Monday, May 01, 2006

Social Networks and Policy

While working on my social networks research, I picked up a book called Social Networks and Social Exclusion: Sociological and Policy Perspectives. The book is a collection of papers written by various researchers, and the one that really stands out for me is called "Public Policy and Social Networks: Just How 'Socially Aware' is the Policy-making Process?" by Vicki Nash.

The paper is interesting in that it helps sum up the rest of the book nicely. The paper promotes the use of social networks and sociology as a whole within policy development. One of her examples is how sending people to jails helps them cultivate negative social networks that provide a negative influence on the people going to jail.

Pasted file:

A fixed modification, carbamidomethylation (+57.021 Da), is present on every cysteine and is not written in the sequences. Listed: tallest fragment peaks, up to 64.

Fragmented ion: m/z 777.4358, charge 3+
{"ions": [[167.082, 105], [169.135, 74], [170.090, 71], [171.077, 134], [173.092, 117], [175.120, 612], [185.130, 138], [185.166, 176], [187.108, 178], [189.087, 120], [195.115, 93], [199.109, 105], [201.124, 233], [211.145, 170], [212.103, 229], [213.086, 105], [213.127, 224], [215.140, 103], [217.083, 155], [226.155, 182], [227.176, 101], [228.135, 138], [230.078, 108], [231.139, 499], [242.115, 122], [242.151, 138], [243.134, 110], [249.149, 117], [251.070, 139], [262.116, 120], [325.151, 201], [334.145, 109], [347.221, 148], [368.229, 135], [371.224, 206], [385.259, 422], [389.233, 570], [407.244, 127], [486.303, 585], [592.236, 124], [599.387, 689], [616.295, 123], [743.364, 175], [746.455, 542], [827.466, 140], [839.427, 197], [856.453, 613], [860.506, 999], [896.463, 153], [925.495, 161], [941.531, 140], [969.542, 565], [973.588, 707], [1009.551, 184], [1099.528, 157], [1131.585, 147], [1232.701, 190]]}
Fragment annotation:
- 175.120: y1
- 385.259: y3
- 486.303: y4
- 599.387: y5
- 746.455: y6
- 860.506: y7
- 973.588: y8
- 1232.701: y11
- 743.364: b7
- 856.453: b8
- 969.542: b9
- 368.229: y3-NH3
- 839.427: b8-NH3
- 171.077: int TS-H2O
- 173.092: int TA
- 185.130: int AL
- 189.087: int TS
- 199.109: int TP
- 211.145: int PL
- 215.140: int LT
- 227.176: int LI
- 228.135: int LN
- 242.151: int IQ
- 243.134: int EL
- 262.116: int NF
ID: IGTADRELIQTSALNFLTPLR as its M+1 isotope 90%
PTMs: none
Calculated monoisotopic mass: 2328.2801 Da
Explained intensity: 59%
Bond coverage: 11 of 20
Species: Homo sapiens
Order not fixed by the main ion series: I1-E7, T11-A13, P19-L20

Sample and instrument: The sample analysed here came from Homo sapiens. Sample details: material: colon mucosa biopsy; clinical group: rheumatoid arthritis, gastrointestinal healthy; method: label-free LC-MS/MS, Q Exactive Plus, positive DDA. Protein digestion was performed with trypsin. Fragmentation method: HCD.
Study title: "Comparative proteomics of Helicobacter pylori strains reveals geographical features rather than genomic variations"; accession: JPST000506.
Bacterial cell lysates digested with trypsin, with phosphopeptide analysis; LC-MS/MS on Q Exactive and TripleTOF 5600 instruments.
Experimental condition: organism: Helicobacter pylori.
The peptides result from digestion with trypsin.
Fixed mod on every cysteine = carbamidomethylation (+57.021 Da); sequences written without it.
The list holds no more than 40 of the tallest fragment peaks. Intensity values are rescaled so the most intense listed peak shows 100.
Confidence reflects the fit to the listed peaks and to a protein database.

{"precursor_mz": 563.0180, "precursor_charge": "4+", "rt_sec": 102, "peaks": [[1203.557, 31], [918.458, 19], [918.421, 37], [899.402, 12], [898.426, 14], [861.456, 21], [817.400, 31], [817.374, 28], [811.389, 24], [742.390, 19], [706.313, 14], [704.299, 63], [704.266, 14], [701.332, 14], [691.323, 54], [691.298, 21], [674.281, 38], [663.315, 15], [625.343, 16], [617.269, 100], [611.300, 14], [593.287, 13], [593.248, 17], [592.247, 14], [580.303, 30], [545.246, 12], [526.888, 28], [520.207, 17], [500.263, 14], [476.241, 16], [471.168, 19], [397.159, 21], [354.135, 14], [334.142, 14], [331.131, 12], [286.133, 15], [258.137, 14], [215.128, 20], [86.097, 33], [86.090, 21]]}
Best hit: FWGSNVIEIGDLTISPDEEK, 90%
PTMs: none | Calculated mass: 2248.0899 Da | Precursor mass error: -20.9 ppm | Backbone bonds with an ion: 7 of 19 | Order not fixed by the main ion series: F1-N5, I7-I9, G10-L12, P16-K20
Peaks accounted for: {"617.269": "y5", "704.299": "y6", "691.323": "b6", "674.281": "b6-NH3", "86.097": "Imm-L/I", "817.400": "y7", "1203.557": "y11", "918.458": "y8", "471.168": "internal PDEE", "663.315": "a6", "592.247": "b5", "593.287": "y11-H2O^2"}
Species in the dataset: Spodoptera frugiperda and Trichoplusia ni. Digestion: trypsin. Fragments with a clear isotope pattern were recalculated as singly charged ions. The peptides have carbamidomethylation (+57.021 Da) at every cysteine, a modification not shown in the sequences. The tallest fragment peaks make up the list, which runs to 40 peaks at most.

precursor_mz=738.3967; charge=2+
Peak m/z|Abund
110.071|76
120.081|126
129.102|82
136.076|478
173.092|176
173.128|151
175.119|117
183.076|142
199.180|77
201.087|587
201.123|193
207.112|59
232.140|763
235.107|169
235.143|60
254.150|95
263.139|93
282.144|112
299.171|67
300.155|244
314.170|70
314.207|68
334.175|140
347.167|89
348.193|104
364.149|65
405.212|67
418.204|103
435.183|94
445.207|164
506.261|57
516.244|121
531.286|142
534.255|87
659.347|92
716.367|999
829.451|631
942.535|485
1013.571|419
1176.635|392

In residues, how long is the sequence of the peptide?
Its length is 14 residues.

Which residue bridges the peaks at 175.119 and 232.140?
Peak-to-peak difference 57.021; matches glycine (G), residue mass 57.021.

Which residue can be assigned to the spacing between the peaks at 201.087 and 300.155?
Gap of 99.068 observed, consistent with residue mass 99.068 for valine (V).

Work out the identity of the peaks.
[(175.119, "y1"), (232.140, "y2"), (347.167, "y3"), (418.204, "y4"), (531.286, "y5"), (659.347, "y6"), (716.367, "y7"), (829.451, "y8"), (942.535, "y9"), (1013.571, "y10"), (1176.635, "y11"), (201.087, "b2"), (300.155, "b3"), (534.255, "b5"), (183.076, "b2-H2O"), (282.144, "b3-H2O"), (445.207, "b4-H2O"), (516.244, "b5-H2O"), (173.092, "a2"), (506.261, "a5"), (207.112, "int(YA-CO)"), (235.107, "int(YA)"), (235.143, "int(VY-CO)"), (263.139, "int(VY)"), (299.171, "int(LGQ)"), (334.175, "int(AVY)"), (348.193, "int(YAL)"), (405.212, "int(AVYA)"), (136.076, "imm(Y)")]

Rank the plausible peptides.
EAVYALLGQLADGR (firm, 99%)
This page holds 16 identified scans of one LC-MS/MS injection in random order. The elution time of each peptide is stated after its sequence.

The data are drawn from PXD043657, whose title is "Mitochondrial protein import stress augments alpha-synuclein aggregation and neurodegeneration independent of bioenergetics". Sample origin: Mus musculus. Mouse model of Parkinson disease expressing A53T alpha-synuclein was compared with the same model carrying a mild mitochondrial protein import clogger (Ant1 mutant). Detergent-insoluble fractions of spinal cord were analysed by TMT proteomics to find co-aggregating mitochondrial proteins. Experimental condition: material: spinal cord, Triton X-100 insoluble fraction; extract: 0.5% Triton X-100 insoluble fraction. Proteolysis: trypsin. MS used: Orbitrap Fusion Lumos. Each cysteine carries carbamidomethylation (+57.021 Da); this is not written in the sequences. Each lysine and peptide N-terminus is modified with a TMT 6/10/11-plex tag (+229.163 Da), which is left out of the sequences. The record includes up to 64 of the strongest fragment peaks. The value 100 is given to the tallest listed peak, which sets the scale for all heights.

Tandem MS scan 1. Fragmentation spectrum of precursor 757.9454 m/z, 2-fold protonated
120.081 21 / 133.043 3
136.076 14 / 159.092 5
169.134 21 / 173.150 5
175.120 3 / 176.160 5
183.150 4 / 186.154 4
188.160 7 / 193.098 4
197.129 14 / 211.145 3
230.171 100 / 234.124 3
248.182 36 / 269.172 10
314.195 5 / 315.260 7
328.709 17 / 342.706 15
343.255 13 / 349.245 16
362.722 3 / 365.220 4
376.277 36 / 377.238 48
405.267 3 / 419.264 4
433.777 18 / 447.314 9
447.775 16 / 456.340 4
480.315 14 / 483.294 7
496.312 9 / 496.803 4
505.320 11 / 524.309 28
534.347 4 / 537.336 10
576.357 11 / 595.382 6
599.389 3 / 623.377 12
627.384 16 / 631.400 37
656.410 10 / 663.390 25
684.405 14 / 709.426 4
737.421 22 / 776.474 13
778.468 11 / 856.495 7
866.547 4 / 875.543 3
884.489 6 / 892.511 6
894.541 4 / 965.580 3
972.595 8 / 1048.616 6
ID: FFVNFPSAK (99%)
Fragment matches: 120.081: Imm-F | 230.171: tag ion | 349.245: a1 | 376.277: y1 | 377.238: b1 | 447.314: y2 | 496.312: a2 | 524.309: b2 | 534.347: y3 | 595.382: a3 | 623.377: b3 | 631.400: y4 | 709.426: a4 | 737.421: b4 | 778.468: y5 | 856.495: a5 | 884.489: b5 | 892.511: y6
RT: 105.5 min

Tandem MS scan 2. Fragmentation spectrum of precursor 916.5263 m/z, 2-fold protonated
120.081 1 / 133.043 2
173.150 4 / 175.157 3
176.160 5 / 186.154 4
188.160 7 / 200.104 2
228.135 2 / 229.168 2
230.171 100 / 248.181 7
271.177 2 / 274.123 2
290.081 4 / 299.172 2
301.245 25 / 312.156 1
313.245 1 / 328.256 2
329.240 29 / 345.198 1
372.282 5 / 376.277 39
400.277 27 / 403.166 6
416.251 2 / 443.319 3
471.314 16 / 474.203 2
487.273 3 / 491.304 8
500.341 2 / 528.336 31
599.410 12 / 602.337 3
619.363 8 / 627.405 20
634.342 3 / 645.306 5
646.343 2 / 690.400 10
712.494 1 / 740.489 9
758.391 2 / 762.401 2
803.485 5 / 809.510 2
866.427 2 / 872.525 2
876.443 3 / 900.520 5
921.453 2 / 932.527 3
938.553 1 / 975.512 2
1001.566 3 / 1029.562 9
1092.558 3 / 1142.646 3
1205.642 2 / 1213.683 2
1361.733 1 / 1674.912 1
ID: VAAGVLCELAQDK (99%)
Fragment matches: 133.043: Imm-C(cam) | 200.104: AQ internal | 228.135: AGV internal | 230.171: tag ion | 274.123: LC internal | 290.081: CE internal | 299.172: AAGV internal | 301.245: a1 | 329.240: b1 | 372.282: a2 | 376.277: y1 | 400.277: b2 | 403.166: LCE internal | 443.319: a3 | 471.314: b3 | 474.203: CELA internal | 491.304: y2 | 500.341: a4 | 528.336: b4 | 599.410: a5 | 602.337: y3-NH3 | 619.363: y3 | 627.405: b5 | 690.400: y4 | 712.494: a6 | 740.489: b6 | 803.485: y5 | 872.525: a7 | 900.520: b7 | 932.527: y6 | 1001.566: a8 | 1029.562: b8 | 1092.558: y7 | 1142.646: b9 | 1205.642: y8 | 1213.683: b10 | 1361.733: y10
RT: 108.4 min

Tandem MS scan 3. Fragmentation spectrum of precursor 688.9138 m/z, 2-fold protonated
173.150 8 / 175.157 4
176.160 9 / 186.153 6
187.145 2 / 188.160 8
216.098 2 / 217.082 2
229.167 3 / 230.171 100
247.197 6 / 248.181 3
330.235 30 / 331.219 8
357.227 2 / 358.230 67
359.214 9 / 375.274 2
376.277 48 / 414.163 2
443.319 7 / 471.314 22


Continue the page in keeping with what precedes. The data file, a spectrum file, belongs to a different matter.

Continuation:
This is like the inverse of Ronald Burt's Structural Holes, where people are told to cultivate their networks to make themselves better targets for promotions, jobs, and other opportunities. Places like jails may do the opposite: create structural holes that make it more likely that people are offered opportunities to commit crime.

This is an interesting concept, and I enjoyed the paper. Perhaps social network analysis does have a place in local / urban / national policy development.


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